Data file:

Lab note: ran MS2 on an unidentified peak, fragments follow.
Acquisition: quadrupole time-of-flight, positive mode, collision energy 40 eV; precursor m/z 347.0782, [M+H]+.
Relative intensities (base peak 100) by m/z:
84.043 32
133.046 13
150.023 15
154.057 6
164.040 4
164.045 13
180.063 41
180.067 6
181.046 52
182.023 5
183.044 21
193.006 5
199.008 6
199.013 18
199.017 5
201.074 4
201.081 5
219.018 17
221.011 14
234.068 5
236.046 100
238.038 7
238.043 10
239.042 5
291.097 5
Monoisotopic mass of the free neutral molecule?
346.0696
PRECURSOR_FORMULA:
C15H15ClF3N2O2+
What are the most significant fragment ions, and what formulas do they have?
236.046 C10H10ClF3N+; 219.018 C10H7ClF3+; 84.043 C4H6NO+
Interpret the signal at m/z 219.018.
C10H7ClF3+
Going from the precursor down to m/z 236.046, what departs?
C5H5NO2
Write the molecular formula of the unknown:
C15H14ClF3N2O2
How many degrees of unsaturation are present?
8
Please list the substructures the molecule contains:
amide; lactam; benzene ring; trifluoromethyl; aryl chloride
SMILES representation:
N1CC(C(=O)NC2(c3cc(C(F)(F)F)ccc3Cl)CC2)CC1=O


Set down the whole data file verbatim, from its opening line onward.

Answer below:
Lab note: ran MS2 on an unidentified peak, fragments follow.
Acquisition: quadrupole time-of-flight, positive mode, collision energy 40 eV; precursor m/z 347.0782, [M+H]+.
Relative intensities (base peak 100) by m/z:
84.043 32
133.046 13
150.023 15
154.057 6
164.040 4
164.045 13
180.063 41
180.067 6
181.046 52
182.023 5
183.044 21
193.006 5
199.008 6
199.013 18
199.017 5
201.074 4
201.081 5
219.018 17
221.011 14
234.068 5
236.046 100
238.038 7
238.043 10
239.042 5
291.097 5
Monoisotopic mass of the free neutral molecule?
346.0696
PRECURSOR_FORMULA:
C15H15ClF3N2O2+
What are the most significant fragment ions, and what formulas do they have?
236.046 C10H10ClF3N+; 219.018 C10H7ClF3+; 84.043 C4H6NO+
Interpret the signal at m/z 219.018.
C10H7ClF3+
Going from the precursor down to m/z 236.046, what departs?
C5H5NO2
Write the molecular formula of the unknown:
C15H14ClF3N2O2
How many degrees of unsaturation are present?
8
Please list the substructures the molecule contains:
amide; lactam; benzene ring; trifluoromethyl; aryl chloride
SMILES representation:
N1CC(C(=O)NC2(c3cc(C(F)(F)F)ccc3Cl)CC2)CC1=O